At age twenty I gave birth to my first son and began carrying a much larger purse along with the obligatory “diaper bag” This purse would now include a driver’s license, wallet, checkbook with pen, breath mints, family photos, tissues (we were avoiding the use of brand names when referring to common items), tampons, notebook, and a couple of Avon catalogs. Yes, I was a “ding-dong Avon calling” representative in those days. I was in to spontaneous prayer, so my rosary was relegated to a drawer in my bedroom. The diaper bag included diapers (of course) but also, changing pad, diaper rash cream, wash cloth, plastic bag, extra outfits, extra pacifier, bottle of formula, bottle of water, a couple of baby toys or books, “burp cloths,” and an extra blouse for me (just in case he missed the burp cloth)!

Before I turned thirty, I had three children. The difference in the contents of the diaper bag was that it no longer contained formula because I was “nursing” (it wasn’t openly called breast-feeding). I also included a “receiving blanket” for discreet feeding times. However, my purse had added a few “Hot Wheel” cars, crayons, and toys to occupy my nine-year-old son and four-year-old daughter. During these years I also found it quite helpful to carry a small vial containing Tylenol.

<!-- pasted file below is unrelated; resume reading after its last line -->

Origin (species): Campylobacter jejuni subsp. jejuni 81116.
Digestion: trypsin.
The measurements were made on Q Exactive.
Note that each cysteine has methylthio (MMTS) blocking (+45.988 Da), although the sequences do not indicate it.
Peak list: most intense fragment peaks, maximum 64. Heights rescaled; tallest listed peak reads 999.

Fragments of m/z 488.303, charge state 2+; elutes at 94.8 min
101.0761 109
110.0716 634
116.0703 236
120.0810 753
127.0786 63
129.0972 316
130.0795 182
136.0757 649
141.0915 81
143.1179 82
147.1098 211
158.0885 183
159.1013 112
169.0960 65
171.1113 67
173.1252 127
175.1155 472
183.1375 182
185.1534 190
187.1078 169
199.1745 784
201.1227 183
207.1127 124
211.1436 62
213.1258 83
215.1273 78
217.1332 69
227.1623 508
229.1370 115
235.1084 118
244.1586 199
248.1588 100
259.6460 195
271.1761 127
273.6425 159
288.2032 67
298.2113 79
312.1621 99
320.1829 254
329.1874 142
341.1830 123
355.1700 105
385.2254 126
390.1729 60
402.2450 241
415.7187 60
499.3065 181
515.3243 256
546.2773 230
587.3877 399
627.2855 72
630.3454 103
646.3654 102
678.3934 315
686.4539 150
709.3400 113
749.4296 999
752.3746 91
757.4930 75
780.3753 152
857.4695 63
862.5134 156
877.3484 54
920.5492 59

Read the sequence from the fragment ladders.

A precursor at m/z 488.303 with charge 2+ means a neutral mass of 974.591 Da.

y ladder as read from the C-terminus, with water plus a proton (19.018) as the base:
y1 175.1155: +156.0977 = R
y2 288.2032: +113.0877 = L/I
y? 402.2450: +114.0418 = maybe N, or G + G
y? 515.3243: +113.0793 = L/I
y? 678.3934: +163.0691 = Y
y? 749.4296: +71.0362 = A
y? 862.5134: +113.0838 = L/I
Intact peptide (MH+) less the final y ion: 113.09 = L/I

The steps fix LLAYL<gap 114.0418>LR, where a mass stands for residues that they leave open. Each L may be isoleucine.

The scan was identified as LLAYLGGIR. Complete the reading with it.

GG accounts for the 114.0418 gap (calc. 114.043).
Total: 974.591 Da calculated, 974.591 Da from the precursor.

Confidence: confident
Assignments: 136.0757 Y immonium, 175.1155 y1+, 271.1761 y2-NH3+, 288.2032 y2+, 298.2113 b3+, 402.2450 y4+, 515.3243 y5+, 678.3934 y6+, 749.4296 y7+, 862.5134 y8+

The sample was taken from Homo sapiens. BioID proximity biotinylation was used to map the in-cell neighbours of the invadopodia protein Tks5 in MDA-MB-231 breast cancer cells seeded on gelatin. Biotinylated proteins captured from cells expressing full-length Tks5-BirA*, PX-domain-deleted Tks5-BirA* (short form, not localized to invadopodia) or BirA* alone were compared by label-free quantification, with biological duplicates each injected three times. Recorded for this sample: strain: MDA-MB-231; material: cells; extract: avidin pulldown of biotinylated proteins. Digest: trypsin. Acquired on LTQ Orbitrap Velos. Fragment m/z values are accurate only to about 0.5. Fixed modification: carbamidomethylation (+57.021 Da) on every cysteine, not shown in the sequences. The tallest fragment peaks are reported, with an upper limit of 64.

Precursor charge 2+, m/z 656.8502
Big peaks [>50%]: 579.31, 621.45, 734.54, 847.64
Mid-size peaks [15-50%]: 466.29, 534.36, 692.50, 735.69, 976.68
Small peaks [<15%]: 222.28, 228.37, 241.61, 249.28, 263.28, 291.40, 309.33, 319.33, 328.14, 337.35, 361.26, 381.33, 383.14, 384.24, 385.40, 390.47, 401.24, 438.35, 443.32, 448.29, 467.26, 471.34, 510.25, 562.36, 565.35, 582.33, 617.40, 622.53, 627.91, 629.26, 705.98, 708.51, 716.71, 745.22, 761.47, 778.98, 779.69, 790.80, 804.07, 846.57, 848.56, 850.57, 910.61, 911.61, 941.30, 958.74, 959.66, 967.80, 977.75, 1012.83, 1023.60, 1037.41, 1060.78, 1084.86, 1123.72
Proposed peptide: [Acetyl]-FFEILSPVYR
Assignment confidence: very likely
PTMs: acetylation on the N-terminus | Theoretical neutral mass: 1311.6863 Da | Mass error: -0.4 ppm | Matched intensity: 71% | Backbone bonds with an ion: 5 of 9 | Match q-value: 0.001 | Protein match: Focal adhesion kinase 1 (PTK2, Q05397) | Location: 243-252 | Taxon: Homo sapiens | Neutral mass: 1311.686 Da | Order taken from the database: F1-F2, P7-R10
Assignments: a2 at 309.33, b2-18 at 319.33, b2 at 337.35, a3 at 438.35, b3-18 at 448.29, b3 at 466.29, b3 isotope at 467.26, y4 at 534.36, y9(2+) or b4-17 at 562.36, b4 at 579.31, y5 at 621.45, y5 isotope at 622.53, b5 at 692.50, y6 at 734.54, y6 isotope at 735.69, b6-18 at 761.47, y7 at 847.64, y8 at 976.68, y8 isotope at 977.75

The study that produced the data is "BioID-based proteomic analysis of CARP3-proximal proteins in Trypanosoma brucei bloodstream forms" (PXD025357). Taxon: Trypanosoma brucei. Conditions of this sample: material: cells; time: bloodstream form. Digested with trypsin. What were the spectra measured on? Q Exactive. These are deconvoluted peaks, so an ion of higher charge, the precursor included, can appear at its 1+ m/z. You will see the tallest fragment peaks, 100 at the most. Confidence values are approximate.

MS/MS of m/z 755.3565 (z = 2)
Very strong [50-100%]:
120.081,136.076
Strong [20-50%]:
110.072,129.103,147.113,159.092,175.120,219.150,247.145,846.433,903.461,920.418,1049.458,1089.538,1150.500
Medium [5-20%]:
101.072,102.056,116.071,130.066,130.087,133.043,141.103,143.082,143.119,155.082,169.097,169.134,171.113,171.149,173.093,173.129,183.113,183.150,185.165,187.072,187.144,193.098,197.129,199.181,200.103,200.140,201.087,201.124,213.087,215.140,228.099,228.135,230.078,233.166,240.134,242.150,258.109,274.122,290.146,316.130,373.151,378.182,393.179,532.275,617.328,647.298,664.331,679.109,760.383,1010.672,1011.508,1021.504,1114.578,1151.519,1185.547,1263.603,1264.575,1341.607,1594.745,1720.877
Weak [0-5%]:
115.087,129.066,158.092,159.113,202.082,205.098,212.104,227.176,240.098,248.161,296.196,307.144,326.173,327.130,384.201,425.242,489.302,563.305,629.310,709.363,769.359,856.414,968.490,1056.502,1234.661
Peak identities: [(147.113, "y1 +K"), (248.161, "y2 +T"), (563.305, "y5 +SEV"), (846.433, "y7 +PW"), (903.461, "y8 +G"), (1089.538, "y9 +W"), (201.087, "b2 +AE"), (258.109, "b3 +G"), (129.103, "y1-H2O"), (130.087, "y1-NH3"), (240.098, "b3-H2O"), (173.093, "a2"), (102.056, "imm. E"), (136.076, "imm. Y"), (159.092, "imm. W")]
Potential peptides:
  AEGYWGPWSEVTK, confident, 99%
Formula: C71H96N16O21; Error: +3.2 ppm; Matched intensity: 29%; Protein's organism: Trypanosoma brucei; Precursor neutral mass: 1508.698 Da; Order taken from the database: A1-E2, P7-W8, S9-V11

By age forty, I no longer needed the diaper bag and was back to carrying a large purse/book bag, because I had returned to college and would have to spend any spare moment reading or studying for exams. My wallet now contained a credit card or two, medical and auto insurance cards and several store discount cards. I organized my necessary school items by including a small faux-leather kit with elastic holders for scissors, eraser, ruler, stapler, tape, paper clips, and extra pens and pencils. Thanks to a hysterectomy, I no longer needed to carry the feminine sanitary products!

Five years later my husband had triple bypass surgery and my mother’s health was declining. I began carrying a list of my husband’s and my mother’s medications, and my mother’s “advance directives for health care”. Once again, I began carrying (and praying) the rosary. New to my purse was a cell phone roughly the size and weight of half a brick. I was also working at two parishes, so I would often carry some notes, books, files and/or other work related documents. Instead of a small wallet, I had a clutch with an entire section dedicated to plastic credit, insurance, store discount, and gift cards. It included a space for my checkbook and register as well as a partition for cash. Because I was often going straight from one job to the other, I would also carry lunch or a couple of granola bars.

Shortly after this, (surprise! surprise!) I began having back spasms! My doctor instructed me to “ditch the purse,” which often weighed over 10 pounds and threw off my entire spinal alignment. So, for a very short time, I carried nothing but the wallet/checkbook/change combination “clutch”, but I kept other “tote bags” in my car with all the other items that had occupied my earlier back-breaker. The only problem was that, when I arrived at work, I had to make several trips to carry in what I began calling my “dog and pony show.”